Nearly twenty percent of adults in Buncombe County do not have a high school diploma or GED. One in ten adults cannot read at a basic level. The Literacy Council of Buncombe County (LCBC) teaches basic literacy and English language skills through three programs: Adult Education, the Augustine Project, and English for Speakers of Other Languages (ESOL). LCBC provides trained, volunteer tutors to work with approximately 380 students a year. Among the Adult Education students, 75% improve their reading, comprehension, spelling, and/or writing skills. The Augustine Project is the only program designed for children. It helps economically disadvantaged children learn to read with one-on-one tutoring two to three times a week. The largest LCBC program is ESOL, which serves 250 – 300 students a year, with 80 or more students on a waiting list. These students receive either one-on-one or small classroom instruction. ESOL also helps students gain their citizenship, 53 in the last five years.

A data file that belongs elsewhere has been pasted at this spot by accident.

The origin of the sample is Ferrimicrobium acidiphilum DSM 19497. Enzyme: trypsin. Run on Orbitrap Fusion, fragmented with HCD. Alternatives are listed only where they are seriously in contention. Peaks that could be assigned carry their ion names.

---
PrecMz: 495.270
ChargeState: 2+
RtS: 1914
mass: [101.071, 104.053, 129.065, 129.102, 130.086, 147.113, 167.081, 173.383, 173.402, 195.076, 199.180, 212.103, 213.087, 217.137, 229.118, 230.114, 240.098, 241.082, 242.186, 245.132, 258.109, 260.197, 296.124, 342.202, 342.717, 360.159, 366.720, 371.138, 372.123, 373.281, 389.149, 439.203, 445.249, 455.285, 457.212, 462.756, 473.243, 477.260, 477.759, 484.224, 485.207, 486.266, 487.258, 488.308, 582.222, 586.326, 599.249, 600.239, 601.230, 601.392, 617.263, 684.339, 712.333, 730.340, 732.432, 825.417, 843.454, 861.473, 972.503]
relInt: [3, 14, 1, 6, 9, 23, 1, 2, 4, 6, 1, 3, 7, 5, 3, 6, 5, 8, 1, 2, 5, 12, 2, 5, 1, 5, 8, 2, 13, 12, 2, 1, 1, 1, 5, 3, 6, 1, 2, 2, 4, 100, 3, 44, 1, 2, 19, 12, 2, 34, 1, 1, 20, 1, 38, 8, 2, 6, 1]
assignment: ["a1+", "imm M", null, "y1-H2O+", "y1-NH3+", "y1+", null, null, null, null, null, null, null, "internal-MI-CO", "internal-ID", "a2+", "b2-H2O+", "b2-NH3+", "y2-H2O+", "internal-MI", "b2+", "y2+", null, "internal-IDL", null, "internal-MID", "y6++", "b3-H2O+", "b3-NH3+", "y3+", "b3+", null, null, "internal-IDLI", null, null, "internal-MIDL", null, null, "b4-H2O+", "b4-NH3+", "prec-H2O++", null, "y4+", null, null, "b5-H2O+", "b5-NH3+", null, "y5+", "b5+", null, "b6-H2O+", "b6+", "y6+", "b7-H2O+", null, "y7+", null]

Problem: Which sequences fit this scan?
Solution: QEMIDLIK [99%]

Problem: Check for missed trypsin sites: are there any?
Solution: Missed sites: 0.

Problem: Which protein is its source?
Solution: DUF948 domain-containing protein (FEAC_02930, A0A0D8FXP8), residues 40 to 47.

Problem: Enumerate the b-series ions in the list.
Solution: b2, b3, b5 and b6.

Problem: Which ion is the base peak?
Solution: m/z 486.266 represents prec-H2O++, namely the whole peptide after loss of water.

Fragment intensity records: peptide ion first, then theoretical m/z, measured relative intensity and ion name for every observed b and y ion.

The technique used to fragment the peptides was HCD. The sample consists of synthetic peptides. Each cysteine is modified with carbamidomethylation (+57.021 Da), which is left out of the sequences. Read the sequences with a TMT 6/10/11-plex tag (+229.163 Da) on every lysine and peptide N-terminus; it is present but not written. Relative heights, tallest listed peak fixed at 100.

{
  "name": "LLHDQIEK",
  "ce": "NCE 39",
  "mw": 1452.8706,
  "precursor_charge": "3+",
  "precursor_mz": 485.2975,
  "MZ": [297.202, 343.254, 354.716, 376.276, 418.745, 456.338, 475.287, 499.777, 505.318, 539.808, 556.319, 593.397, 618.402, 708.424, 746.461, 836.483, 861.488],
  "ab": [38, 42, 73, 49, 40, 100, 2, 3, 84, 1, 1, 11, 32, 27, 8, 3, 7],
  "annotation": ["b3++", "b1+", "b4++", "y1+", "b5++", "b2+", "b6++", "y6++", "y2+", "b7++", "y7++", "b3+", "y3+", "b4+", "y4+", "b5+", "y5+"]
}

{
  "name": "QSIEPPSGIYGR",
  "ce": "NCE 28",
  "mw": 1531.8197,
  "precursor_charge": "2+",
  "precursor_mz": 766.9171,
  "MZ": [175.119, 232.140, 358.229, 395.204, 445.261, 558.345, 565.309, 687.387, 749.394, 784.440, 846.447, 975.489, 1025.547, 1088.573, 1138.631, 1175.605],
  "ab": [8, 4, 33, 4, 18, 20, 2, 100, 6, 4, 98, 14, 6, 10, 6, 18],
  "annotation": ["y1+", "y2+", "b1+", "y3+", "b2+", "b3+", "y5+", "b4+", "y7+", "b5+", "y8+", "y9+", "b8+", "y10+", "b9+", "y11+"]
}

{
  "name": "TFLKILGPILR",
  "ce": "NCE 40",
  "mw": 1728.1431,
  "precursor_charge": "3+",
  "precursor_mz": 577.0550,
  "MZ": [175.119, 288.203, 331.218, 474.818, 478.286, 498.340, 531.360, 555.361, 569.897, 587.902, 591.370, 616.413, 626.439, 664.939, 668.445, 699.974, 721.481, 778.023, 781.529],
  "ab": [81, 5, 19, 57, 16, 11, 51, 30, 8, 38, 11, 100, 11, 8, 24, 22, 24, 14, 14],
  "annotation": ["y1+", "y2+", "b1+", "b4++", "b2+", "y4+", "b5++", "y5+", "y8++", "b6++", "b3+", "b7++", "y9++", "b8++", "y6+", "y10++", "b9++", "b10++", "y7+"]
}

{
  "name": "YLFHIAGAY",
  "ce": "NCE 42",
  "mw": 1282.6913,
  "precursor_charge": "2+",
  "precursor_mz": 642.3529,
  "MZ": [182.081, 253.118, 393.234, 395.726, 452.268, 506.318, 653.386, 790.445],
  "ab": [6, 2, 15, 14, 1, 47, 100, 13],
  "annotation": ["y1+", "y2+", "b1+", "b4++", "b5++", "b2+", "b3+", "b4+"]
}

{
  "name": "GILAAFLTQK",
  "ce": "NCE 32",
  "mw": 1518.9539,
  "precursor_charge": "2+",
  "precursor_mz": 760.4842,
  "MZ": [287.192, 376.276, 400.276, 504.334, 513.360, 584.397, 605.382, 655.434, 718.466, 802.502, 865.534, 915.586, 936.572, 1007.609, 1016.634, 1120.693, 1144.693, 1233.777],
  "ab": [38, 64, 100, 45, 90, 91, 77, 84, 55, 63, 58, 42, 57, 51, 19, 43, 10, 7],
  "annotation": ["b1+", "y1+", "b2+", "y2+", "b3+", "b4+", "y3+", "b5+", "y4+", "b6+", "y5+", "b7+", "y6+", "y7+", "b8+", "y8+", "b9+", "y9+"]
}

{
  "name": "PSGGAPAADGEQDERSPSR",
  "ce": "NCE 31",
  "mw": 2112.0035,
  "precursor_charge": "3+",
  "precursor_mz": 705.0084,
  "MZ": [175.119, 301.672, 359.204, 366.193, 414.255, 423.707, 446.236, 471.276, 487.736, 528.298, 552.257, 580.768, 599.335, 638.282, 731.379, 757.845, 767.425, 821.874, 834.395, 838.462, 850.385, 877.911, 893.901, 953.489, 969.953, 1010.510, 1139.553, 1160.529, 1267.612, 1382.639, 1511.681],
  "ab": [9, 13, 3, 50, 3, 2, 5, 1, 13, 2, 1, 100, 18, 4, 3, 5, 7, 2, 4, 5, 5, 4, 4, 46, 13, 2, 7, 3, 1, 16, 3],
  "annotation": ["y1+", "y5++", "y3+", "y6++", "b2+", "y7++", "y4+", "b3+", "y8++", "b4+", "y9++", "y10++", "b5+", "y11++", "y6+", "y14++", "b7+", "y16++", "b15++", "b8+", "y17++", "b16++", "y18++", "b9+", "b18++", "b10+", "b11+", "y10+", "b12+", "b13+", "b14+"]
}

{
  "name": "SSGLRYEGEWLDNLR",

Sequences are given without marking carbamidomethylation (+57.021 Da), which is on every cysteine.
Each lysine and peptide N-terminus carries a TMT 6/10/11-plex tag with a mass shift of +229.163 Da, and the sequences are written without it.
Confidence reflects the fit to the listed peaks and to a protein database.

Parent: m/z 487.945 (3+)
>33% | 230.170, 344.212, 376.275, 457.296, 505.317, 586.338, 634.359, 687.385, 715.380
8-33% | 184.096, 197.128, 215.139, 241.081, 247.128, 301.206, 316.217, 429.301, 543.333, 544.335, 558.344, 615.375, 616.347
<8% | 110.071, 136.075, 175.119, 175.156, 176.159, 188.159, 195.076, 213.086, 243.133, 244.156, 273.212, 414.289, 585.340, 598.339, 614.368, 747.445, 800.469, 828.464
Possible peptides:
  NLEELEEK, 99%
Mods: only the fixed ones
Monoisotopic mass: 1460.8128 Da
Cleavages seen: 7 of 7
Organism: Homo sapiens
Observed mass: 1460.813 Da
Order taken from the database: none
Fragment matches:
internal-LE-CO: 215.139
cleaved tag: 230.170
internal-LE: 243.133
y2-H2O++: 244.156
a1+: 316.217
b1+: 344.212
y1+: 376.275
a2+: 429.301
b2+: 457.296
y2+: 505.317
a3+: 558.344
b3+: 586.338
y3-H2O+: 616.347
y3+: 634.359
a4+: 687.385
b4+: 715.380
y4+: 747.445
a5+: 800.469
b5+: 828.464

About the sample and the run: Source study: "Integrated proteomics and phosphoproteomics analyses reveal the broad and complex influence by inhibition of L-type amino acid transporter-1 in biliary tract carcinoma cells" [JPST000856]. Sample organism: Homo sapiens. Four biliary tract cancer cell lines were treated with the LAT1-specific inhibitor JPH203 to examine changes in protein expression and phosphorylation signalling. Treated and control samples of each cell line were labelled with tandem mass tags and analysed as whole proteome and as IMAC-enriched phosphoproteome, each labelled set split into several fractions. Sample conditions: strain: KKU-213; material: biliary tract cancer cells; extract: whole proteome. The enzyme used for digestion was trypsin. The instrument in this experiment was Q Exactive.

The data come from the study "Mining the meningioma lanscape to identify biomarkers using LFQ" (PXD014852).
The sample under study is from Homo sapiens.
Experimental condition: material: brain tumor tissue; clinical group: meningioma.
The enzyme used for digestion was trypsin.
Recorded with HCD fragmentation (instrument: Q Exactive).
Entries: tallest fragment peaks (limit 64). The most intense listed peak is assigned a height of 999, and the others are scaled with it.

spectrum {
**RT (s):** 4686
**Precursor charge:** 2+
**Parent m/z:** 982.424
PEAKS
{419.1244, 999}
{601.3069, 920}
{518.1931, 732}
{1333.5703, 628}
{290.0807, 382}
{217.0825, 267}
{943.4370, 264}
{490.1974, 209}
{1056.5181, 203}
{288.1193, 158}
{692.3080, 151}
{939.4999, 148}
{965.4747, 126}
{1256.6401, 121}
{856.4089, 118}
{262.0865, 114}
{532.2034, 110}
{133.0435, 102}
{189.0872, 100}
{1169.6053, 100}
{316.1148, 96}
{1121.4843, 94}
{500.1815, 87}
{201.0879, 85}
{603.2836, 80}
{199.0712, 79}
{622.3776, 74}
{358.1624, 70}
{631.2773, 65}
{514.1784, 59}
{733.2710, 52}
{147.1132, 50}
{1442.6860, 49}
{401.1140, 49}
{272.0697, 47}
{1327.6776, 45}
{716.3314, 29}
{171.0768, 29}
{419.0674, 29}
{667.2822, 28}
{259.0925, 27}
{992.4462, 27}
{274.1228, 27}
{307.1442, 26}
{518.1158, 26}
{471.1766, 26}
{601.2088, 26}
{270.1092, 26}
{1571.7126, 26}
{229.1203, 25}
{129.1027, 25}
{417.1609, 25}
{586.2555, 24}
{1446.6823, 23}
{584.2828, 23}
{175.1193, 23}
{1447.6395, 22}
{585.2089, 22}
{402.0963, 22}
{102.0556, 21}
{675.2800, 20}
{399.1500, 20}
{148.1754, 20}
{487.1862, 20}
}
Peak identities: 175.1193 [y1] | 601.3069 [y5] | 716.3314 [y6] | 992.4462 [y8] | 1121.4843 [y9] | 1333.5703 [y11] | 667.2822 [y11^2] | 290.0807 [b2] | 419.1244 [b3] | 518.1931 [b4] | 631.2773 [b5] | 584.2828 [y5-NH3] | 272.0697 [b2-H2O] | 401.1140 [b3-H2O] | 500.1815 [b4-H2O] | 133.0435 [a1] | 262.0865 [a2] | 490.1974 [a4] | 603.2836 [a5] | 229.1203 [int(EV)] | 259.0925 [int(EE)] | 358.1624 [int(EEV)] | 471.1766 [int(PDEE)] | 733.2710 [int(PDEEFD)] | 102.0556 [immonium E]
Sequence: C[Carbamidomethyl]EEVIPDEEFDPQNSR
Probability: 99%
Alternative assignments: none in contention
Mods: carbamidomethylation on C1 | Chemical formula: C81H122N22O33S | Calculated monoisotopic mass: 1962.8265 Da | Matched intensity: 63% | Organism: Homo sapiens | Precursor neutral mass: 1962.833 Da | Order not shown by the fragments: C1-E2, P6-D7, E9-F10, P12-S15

Below is information about the upcoming spelling bee.

 

When: Thursday, April 11, 2013 at 6:30 (Come at 6:00 to enjoy refreshments and entertainment)
Where: Ferguson Auditorium at AB Tech
Suggested Donation: $5.00

 

Refreshments and cheerleaders available. Door prizes. Costume prizes. A baton twirler or two. The Warren Wilson Step Team This year’s emcee will again be the hilarious David Ostergaard of LaZoom and Bright Star Touring Theatre.

 

So … BRING IT TO THE BEE!

 


 

Besides volunteering with the Literacy Council of Buncombe County, Cheryl Dietrich is also a writer. She has recently finished a memoir, In Formation: What the Air Force Taught Me about Holding On and Manning Up. You can read about her Air Force career at her blog, www.cheryldietrich.net.

Sandi Tomlin-Sutker
Written by Sandi Tomlin-Sutker